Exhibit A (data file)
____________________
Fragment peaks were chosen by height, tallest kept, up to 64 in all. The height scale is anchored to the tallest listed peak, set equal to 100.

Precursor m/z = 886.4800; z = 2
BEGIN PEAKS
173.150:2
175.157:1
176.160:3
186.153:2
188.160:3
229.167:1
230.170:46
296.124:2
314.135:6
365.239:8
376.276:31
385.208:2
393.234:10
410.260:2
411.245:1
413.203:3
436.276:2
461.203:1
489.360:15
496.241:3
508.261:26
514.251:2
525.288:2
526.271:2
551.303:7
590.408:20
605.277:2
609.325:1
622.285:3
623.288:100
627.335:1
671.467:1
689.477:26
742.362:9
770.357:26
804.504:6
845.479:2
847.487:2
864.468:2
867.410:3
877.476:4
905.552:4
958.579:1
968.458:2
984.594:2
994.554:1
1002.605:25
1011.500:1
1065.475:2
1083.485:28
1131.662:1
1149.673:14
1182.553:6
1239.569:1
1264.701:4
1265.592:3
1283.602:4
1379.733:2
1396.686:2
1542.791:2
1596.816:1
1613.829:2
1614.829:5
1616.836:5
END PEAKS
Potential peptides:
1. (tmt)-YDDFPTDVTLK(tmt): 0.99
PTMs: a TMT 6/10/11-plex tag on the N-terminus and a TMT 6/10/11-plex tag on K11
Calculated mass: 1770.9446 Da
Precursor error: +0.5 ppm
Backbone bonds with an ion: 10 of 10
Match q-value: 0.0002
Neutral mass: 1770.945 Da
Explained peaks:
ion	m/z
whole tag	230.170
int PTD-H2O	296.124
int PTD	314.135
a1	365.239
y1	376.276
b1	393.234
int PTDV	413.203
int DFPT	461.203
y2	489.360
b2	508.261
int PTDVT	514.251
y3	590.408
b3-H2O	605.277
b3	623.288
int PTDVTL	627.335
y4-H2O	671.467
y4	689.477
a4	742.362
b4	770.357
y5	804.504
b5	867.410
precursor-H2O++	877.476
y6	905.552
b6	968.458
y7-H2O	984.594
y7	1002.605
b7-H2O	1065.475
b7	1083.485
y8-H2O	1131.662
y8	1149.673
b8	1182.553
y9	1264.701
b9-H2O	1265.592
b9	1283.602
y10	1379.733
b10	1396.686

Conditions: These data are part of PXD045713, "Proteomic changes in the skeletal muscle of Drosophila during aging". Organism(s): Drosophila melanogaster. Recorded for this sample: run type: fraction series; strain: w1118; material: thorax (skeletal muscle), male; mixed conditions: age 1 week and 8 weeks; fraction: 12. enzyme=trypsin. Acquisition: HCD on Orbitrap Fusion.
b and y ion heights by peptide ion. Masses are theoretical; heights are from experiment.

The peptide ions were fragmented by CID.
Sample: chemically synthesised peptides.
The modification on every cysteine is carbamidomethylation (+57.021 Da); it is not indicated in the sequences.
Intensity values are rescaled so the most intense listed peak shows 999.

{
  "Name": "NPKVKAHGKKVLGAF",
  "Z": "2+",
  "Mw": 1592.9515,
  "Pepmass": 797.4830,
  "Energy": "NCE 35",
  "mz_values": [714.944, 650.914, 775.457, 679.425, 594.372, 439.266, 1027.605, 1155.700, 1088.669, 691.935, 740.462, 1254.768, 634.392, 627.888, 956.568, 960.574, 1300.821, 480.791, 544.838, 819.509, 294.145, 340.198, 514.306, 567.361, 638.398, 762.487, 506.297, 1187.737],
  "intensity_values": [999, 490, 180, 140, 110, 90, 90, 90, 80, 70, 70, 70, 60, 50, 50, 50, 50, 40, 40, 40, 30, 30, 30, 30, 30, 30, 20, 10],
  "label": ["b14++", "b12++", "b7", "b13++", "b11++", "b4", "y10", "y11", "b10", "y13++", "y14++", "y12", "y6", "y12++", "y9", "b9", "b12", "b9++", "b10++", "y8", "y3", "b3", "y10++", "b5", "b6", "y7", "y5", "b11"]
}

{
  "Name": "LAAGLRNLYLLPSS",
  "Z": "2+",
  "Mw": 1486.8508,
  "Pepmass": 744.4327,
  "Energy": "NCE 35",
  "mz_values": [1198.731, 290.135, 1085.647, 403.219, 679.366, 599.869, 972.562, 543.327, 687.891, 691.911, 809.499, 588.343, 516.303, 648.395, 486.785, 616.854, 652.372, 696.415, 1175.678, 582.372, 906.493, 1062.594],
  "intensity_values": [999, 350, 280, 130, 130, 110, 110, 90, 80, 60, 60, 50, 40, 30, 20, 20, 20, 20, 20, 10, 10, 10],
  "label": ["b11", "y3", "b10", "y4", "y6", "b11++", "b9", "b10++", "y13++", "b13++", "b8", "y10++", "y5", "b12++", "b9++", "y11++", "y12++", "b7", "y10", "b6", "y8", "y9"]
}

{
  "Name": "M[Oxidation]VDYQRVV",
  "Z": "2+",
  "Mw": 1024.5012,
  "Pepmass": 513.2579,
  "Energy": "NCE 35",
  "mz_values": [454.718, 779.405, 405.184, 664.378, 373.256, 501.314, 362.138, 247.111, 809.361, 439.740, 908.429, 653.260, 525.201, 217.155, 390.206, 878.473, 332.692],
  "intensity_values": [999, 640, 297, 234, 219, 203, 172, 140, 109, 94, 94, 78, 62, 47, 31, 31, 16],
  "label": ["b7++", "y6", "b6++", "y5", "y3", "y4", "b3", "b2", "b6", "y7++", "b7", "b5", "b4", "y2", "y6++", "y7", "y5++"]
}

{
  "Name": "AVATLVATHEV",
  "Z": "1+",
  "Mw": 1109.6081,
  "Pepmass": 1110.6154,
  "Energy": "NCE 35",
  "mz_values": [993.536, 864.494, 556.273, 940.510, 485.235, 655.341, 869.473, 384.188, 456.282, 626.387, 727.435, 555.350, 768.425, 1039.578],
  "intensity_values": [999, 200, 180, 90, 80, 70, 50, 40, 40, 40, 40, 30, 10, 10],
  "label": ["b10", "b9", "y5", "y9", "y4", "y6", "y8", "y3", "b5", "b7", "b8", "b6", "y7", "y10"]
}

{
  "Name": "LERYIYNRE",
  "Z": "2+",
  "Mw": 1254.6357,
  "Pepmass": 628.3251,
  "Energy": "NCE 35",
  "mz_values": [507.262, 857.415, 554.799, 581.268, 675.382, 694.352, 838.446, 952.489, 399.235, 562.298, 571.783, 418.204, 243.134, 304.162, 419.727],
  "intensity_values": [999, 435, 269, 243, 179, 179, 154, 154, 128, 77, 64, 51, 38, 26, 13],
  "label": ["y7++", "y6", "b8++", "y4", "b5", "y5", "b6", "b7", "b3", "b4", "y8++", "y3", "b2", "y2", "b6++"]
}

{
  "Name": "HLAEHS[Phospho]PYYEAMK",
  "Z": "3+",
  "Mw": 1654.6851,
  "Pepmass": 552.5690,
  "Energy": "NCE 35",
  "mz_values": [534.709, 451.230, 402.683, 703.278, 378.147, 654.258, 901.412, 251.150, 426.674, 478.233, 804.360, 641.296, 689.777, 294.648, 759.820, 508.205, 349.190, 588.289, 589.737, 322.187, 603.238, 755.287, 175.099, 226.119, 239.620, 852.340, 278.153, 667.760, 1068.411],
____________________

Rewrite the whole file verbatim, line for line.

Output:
Fragment peaks were chosen by height, tallest kept, up to 64 in all. The height scale is anchored to the tallest listed peak, set equal to 100.

Precursor m/z = 886.4800; z = 2
BEGIN PEAKS
173.150:2
175.157:1
176.160:3
186.153:2
188.160:3
229.167:1
230.170:46
296.124:2
314.135:6
365.239:8
376.276:31
385.208:2
393.234:10
410.260:2
411.245:1
413.203:3
436.276:2
461.203:1
489.360:15
496.241:3
508.261:26
514.251:2
525.288:2
526.271:2
551.303:7
590.408:20
605.277:2
609.325:1
622.285:3
623.288:100
627.335:1
671.467:1
689.477:26
742.362:9
770.357:26
804.504:6
845.479:2
847.487:2
864.468:2
867.410:3
877.476:4
905.552:4
958.579:1
968.458:2
984.594:2
994.554:1
1002.605:25
1011.500:1
1065.475:2
1083.485:28
1131.662:1
1149.673:14
1182.553:6
1239.569:1
1264.701:4
1265.592:3
1283.602:4
1379.733:2
1396.686:2
1542.791:2
1596.816:1
1613.829:2
1614.829:5
1616.836:5
END PEAKS
Potential peptides:
1. (tmt)-YDDFPTDVTLK(tmt): 0.99
PTMs: a TMT 6/10/11-plex tag on the N-terminus and a TMT 6/10/11-plex tag on K11
Calculated mass: 1770.9446 Da
Precursor error: +0.5 ppm
Backbone bonds with an ion: 10 of 10
Match q-value: 0.0002
Neutral mass: 1770.945 Da
Explained peaks:
ion	m/z
whole tag	230.170
int PTD-H2O	296.124
int PTD	314.135
a1	365.239
y1	376.276
b1	393.234
int PTDV	413.203
int DFPT	461.203
y2	489.360
b2	508.261
int PTDVT	514.251
y3	590.408
b3-H2O	605.277
b3	623.288
int PTDVTL	627.335
y4-H2O	671.467
y4	689.477
a4	742.362
b4	770.357
y5	804.504
b5	867.410
precursor-H2O++	877.476
y6	905.552
b6	968.458
y7-H2O	984.594
y7	1002.605
b7-H2O	1065.475
b7	1083.485
y8-H2O	1131.662
y8	1149.673
b8	1182.553
y9	1264.701
b9-H2O	1265.592
b9	1283.602
y10	1379.733
b10	1396.686

Conditions: These data are part of PXD045713, "Proteomic changes in the skeletal muscle of Drosophila during aging". Organism(s): Drosophila melanogaster. Recorded for this sample: run type: fraction series; strain: w1118; material: thorax (skeletal muscle), male; mixed conditions: age 1 week and 8 weeks; fraction: 12. enzyme=trypsin. Acquisition: HCD on Orbitrap Fusion.
b and y ion heights by peptide ion. Masses are theoretical; heights are from experiment.

The peptide ions were fragmented by CID.
Sample: chemically synthesised peptides.
The modification on every cysteine is carbamidomethylation (+57.021 Da); it is not indicated in the sequences.
Intensity values are rescaled so the most intense listed peak shows 999.

{
  "Name": "NPKVKAHGKKVLGAF",
  "Z": "2+",
  "Mw": 1592.9515,
  "Pepmass": 797.4830,
  "Energy": "NCE 35",
  "mz_values": [714.944, 650.914, 775.457, 679.425, 594.372, 439.266, 1027.605, 1155.700, 1088.669, 691.935, 740.462, 1254.768, 634.392, 627.888, 956.568, 960.574, 1300.821, 480.791, 544.838, 819.509, 294.145, 340.198, 514.306, 567.361, 638.398, 762.487, 506.297, 1187.737],
  "intensity_values": [999, 490, 180, 140, 110, 90, 90, 90, 80, 70, 70, 70, 60, 50, 50, 50, 50, 40, 40, 40, 30, 30, 30, 30, 30, 30, 20, 10],
  "label": ["b14++", "b12++", "b7", "b13++", "b11++", "b4", "y10", "y11", "b10", "y13++", "y14++", "y12", "y6", "y12++", "y9", "b9", "b12", "b9++", "b10++", "y8", "y3", "b3", "y10++", "b5", "b6", "y7", "y5", "b11"]
}

{
  "Name": "LAAGLRNLYLLPSS",
  "Z": "2+",
  "Mw": 1486.8508,
  "Pepmass": 744.4327,
  "Energy": "NCE 35",
  "mz_values": [1198.731, 290.135, 1085.647, 403.219, 679.366, 599.869, 972.562, 543.327, 687.891, 691.911, 809.499, 588.343, 516.303, 648.395, 486.785, 616.854, 652.372, 696.415, 1175.678, 582.372, 906.493, 1062.594],
  "intensity_values": [999, 350, 280, 130, 130, 110, 110, 90, 80, 60, 60, 50, 40, 30, 20, 20, 20, 20, 20, 10, 10, 10],
  "label": ["b11", "y3", "b10", "y4", "y6", "b11++", "b9", "b10++", "y13++", "b13++", "b8", "y10++", "y5", "b12++", "b9++", "y11++", "y12++", "b7", "y10", "b6", "y8", "y9"]
}

{
  "Name": "M[Oxidation]VDYQRVV",
  "Z": "2+",
  "Mw": 1024.5012,
  "Pepmass": 513.2579,
  "Energy": "NCE 35",
  "mz_values": [454.718, 779.405, 405.184, 664.378, 373.256, 501.314, 362.138, 247.111, 809.361, 439.740, 908.429, 653.260, 525.201, 217.155, 390.206, 878.473, 332.692],
  "intensity_values": [999, 640, 297, 234, 219, 203, 172, 140, 109, 94, 94, 78, 62, 47, 31, 31, 16],
  "label": ["b7++", "y6", "b6++", "y5", "y3", "y4", "b3", "b2", "b6", "y7++", "b7", "b5", "b4", "y2", "y6++", "y7", "y5++"]
}

{
  "Name": "AVATLVATHEV",
  "Z": "1+",
  "Mw": 1109.6081,
  "Pepmass": 1110.6154,
  "Energy": "NCE 35",
  "mz_values": [993.536, 864.494, 556.273, 940.510, 485.235, 655.341, 869.473, 384.188, 456.282, 626.387, 727.435, 555.350, 768.425, 1039.578],
  "intensity_values": [999, 200, 180, 90, 80, 70, 50, 40, 40, 40, 40, 30, 10, 10],
  "label": ["b10", "b9", "y5", "y9", "y4", "y6", "y8", "y3", "b5", "b7", "b8", "b6", "y7", "y10"]
}

{
  "Name": "LERYIYNRE",
  "Z": "2+",
  "Mw": 1254.6357,
  "Pepmass": 628.3251,
  "Energy": "NCE 35",
  "mz_values": [507.262, 857.415, 554.799, 581.268, 675.382, 694.352, 838.446, 952.489, 399.235, 562.298, 571.783, 418.204, 243.134, 304.162, 419.727],
  "intensity_values": [999, 435, 269, 243, 179, 179, 154, 154, 128, 77, 64, 51, 38, 26, 13],
  "label": ["y7++", "y6", "b8++", "y4", "b5", "y5", "b6", "b7", "b3", "b4", "y8++", "y3", "b2", "y2", "b6++"]
}

{
  "Name": "HLAEHS[Phospho]PYYEAMK",
  "Z": "3+",
  "Mw": 1654.6851,
  "Pepmass": 552.5690,
  "Energy": "NCE 35",
  "mz_values": [534.709, 451.230, 402.683, 703.278, 378.147, 654.258, 901.412, 251.150, 426.674, 478.233, 804.360, 641.296, 689.777, 294.648, 759.820, 508.205, 349.190, 588.289, 589.737, 322.187, 603.238, 755.287, 175.099, 226.119, 239.620, 852.340, 278.153, 667.760, 1068.411],